Valley view on the way to Tafi del Valle

"Inner courtyard at the Estancia de las Carreras"

Inner courtyard at the Estancia de las Carreras

Day 3: Estancia de las Carreras to Tucuman

Our last day passed in a blur. We drove through the lush, green hills surrounding Tafi del Valle. We had just enough time to visit some standing stones before we drove on through the jungle and down thousands of feet to reach the humid and not very pretty city of Tucuman.

"Hills near Tafi del Valle"

Hills near Tafi del Valle

"Jungle like country, less than an hour from Tucuman"

Jungle like country, less than an hour from Tucuman

And so ended our altogether too brief visit to this section of Argentina. Nick dropped us off at the bus station and a few hours later we were on a night bus to Mendoza. It doesn’t get any easier than that.

Further Information about the drive between Salta and Tucuman

  • Tour costs were approximately $US225 per person – included Nick and the car.
  • Both haciendas were roughly $US140 per night.
  • Lunch and dinner are extra.


Leigh McAdam is a Calgary based writer, author, photographer and social media enthusiast with over 57,000 followers. Her blog: HikeBikeTravel is frequently cited as one of the top travel and outdoor adventure blogs in Canada.

Author of Discover Canada: 100 Inspiring Outdoor Adventures
Co-author of 125 Nature Hot Spots in Alberta

This Post Has 7 Comments
  1. Hey Leigh..really loved the pics of Salta to Tucuman. Partof our around the world cycling tour was UP from Ushuaia the lenghth of Argentina. We cycled thsi very route in reverse..Tucuman to Salta then on into Bolivia. Travel is the greatest MIND OPENER available to man and by bicycle it dramatically improves the access to local people and marvelous like those in your pictures.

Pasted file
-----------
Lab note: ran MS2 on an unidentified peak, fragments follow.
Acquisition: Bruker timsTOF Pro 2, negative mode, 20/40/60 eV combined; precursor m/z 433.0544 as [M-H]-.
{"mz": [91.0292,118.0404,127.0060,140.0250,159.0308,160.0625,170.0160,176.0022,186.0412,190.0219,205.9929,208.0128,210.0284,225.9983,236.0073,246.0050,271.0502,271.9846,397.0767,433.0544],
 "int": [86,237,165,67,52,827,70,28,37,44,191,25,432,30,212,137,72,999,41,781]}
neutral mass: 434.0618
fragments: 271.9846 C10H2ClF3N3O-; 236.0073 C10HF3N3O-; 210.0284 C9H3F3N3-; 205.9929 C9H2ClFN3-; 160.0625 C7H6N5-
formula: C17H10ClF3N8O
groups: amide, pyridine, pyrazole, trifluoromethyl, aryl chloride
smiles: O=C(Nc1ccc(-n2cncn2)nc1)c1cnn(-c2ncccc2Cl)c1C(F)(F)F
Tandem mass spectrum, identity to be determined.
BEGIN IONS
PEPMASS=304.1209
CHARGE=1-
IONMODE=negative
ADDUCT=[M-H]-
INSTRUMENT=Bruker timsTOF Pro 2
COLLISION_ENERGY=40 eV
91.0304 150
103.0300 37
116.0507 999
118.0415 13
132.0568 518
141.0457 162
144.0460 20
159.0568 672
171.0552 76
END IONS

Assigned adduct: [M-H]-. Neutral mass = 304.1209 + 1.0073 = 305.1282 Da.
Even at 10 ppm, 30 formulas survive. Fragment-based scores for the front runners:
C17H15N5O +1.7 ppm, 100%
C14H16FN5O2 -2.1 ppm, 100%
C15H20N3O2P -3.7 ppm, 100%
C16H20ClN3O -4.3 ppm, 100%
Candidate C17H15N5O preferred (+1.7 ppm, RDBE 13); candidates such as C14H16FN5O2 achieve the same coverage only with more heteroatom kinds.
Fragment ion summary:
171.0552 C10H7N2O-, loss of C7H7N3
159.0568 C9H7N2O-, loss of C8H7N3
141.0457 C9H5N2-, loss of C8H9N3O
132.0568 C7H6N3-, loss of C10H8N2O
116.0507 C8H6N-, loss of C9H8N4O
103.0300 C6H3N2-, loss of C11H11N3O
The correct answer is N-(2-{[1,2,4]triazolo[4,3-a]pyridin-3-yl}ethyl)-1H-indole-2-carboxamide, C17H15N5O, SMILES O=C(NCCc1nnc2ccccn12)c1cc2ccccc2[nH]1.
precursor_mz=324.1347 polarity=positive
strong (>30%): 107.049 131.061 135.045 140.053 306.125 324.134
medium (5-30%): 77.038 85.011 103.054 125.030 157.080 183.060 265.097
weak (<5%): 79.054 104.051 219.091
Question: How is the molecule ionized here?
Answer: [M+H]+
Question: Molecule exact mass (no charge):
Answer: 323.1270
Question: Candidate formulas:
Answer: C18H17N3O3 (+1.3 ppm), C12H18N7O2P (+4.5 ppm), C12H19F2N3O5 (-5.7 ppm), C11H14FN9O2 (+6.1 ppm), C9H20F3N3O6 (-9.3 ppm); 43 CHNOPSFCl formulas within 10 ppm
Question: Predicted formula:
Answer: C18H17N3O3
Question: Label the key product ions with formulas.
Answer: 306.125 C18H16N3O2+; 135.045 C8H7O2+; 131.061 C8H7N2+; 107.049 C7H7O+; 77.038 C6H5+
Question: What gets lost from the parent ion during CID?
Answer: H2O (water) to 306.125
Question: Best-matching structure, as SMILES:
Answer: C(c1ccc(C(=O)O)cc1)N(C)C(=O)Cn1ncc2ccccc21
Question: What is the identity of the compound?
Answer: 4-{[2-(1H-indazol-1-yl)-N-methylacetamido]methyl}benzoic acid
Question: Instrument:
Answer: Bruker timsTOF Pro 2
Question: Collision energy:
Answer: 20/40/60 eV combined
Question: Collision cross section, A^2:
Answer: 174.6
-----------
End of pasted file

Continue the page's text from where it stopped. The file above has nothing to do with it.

1. @Pat and Cat – First a big thank you for stopping by. And I totally agree about travel being a mind opener. It would be a very different world if people realized we share more in common than we do in our differences. What a grand adventure your trip would have been too.

  2. Wow, it looks so gorgeous there, Leigh! As you have probably figured out I love mountains. I would actually like to rent a car (me driving – just a Mike thing) but also have a personal tour guide with me! The boy weaving a belt in day – would take me a year! And the vegetable quinoa – yes please 🙂

    1. @Mike We were thrilled to have Nick along as he really knew the lay of the land and that way it felt more like a holiday. I passed on the llama empanadas in favour of the quinoa dish – a memorable one at that.

  3. Hey…love your photos and tips. My wife and I are planning to rent a car and self-drive around the Salta region as well next month. Do we need to get a 4WD for that or are the roads ok with a normal car? Thanks!

    1. @KJ I think we had a normal car but we did get a flat tire – a common occurrence. You could probably get by with a normal car if your stuck to the main dirt roads but make sure you have a spare tire and the tools for a repair. We did have some locals help us but it wouldn’t have been fun without them.